Gender and Discourse [NOOK Book]

Overview


Deborah Tannen's You Just Don't Understand has been on the New York Times Best Seller list for more than three years (in cloth and paper) and has sold over a million and a half copies. Clearly, Tannen's insights into how and why women and men so often misunderstand each other when they talk has touched a nerve. For years an internationally known and highly respected scholar in the field of linguistics, she has now become widely known for her work on how language both reflects and perpetuates the relationships ...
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Gender and Discourse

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Overview


Deborah Tannen's You Just Don't Understand has been on the New York Times Best Seller list for more than three years (in cloth and paper) and has sold over a million and a half copies. Clearly, Tannen's insights into how and why women and men so often misunderstand each other when they talk has touched a nerve. For years an internationally known and highly respected scholar in the field of linguistics, she has now become widely known for her work on how language both reflects and perpetuates the relationships between men and women. Her life work has demonstrated how close and intelligent analysis of conversation can reveal the extraordinary complexities of social relationships--including relationships between men and women.
Now, in Gender and Discourse, Tannen has gathered together five of her scholarly essays--which provide a theoretical backdrop to her bestselling books--and an informative introduction which discusses her field of linguistics, describes the research methods she typically uses, and addresses the controversies surrounding her field as well as some misunderstandings of her work. (She argues, for instance, that her cultural approach to gender differences does not deny that men dominate women in society, nor does it ascribe gender differences to women's "essential nature.") The essays themselves cover a wide range of topics. In one, she analyzes a number of conversational strategies--such as interruption, topic raising, indirection, and silence--and shows that, contrary to much work on language and gender, no strategy leads inflexibly to dominance or submissiveness in conversation--interruption (or overlap) can be supportive, silence and indirection can be used to control. It is the interactional context, the participants' individual styles, and the interaction of their styles, Tannen shows, that result in the balance of power. She also provides a fascinating analysis of four groups of males and females (second-, sixth-, and tenth-grade students, and 25 year olds) conversing with their best friends, and she includes an early article co-authored with Robin Lakoff that presents a theory of conversational strategy, illustrated by analysis of dialogue in Ingmar Bergman's Scenes From a Marriage.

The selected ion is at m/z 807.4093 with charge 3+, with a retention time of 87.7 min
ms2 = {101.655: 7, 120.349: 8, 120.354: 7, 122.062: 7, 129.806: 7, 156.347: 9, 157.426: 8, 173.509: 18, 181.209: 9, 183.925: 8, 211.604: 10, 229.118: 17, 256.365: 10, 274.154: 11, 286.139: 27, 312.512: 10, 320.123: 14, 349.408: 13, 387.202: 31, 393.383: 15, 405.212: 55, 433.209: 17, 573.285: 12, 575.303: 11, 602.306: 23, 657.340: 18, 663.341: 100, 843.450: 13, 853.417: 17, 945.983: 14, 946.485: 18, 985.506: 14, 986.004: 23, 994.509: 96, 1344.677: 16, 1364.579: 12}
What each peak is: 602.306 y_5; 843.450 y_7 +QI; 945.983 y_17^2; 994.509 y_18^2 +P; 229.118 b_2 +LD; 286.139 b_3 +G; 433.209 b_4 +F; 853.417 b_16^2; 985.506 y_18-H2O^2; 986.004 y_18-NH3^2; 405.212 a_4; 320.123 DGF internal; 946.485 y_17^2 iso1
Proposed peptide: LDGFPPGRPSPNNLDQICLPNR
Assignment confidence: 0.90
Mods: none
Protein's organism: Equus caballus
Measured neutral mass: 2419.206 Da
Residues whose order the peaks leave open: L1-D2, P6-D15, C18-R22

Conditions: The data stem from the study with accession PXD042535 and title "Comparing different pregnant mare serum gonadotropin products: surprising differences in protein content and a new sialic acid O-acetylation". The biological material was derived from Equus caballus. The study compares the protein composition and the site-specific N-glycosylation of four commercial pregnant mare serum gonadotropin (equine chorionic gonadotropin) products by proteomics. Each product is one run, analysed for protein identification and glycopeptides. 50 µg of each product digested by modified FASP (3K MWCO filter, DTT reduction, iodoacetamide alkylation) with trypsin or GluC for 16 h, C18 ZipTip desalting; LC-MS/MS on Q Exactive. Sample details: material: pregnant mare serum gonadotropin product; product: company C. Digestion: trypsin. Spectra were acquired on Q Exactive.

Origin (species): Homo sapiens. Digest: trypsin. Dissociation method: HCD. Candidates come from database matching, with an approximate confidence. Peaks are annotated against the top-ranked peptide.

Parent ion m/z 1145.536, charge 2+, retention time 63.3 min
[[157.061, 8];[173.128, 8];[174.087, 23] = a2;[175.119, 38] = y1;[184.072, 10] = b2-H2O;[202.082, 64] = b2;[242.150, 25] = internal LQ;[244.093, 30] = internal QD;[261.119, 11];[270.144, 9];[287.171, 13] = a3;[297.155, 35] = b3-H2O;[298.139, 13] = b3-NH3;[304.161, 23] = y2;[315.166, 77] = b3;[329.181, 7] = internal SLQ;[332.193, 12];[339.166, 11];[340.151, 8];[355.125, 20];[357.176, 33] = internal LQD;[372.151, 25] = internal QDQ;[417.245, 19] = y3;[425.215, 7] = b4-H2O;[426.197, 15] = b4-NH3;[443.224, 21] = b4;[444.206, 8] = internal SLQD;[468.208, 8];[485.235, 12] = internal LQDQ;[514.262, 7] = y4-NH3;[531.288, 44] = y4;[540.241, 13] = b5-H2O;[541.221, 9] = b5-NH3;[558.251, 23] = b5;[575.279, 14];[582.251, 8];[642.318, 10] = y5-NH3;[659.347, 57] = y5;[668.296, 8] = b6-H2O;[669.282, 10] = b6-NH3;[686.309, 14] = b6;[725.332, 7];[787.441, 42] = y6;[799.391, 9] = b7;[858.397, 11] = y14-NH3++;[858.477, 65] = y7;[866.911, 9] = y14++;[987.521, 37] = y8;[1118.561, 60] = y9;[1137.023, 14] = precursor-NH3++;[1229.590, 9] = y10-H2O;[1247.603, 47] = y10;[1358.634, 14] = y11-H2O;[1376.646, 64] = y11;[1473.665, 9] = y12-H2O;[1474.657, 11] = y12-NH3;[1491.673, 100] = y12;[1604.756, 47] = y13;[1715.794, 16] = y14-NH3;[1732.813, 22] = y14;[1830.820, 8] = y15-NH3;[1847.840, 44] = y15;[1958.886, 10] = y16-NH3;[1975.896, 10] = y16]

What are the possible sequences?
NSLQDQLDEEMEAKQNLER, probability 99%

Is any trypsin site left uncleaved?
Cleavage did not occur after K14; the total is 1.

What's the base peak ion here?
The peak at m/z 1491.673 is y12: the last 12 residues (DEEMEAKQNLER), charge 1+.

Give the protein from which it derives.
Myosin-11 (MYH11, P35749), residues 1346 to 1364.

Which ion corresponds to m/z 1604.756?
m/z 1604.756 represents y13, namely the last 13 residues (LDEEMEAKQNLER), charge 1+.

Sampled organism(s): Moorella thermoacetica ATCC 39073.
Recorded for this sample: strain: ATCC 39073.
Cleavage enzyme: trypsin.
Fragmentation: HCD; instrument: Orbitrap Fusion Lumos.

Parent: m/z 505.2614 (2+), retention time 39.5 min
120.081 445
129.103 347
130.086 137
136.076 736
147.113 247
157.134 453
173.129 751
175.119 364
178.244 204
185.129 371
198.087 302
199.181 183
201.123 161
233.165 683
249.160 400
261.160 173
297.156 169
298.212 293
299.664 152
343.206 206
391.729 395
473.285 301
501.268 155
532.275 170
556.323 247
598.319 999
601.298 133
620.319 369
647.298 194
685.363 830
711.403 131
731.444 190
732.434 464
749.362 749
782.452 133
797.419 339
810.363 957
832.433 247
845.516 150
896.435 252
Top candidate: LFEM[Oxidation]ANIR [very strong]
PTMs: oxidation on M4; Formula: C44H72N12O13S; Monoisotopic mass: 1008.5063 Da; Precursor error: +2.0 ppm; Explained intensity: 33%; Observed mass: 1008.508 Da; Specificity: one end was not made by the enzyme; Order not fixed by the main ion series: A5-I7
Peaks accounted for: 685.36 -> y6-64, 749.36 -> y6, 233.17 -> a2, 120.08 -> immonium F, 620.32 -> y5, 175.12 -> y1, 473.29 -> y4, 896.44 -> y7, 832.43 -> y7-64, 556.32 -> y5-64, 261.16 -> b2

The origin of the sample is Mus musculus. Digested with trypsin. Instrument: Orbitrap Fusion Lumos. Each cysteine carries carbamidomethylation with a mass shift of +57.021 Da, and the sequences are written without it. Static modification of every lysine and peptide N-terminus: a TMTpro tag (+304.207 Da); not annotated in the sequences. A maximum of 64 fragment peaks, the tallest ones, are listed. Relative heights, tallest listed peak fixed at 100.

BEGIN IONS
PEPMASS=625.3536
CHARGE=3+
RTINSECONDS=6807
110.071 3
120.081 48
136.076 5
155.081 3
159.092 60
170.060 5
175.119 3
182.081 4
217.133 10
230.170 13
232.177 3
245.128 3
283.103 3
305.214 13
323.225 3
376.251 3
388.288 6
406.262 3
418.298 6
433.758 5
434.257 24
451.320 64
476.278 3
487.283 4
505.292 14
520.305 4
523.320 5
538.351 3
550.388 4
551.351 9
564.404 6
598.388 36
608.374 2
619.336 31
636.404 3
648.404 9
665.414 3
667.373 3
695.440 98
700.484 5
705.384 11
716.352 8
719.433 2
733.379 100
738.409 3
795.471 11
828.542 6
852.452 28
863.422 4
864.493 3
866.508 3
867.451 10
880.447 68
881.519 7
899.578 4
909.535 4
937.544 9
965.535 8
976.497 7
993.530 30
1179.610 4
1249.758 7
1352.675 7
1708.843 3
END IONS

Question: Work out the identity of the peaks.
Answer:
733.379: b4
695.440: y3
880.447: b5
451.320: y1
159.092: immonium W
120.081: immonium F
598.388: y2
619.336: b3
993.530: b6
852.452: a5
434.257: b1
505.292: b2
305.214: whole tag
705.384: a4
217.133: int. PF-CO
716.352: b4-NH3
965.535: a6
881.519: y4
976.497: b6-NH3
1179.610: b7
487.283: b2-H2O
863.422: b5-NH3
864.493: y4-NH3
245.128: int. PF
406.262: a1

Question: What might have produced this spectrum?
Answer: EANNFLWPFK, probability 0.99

Readers interested in the theoretical framework behind Tannen's work will find this volume fascinating. It will be sure to interest anyone curious about the crucial yet often unnoticed role that language and gender play in our daily lives.

Clearly, the author of the bestselling You Just Don't Understand posseses wonderful insights into how and why women and men so often misunderstand each other. For this new work, Tannen has gathered together five of her scholarly essays--which provide a theoretical backdrop to her bestselling books--that address the controversies surrounding her field.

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Product Details

  • ISBN-13: 9780199727827
  • Publisher: Oxford University Press
  • Publication date: 7/7/1994
  • Sold by: Barnes & Noble
  • Format: eBook
  • File size: 3 MB

Meet the Author

Deborah Tannen

Deborah Tannen is University Professor of Linguistics at Georgetown University. She is the author of the best-selling You Just Don't Understand: Women and Men in Conversation, Talking Voices: Repetition, Dialogue, and Imagery in Conversational Discourse, That's Not What I Meant: How Conversational Style Makes or Breaks Your Relations With Others, and Conversational Style: Analyzing Talk Among Friends.

Biography

In 2001, Deborah Tannen published a book that explored the eternally complex relationship between men and women, specifically why communication can be so darn difficult between the sexes. You Just Don't Understand: Women and Men in Conversation clearly struck a chord with its readers, spending nearly four years on the New York Times bestseller list (holding the No. 1 spot for eight weeks) and having been translated into 29 languages. Bolstered by Tannen's extensive experience as a linguist, You Just Don't Understand has played a significant role in improving relations between men and women throughout the world.

Tannen followed her breakthrough work with several others that have tackled the difficulties in improving communication on the job (Talking from 9 to 5: Women and Men at Work), the source of argumentativeness (The Argument Culture: Stopping America's War of Words), and general disagreements within families (I Only Say This Because I Love You). Now Tannen is turning her attention to improving communications between two groups that share one of the most complicated relationships of all: mothers and daughters.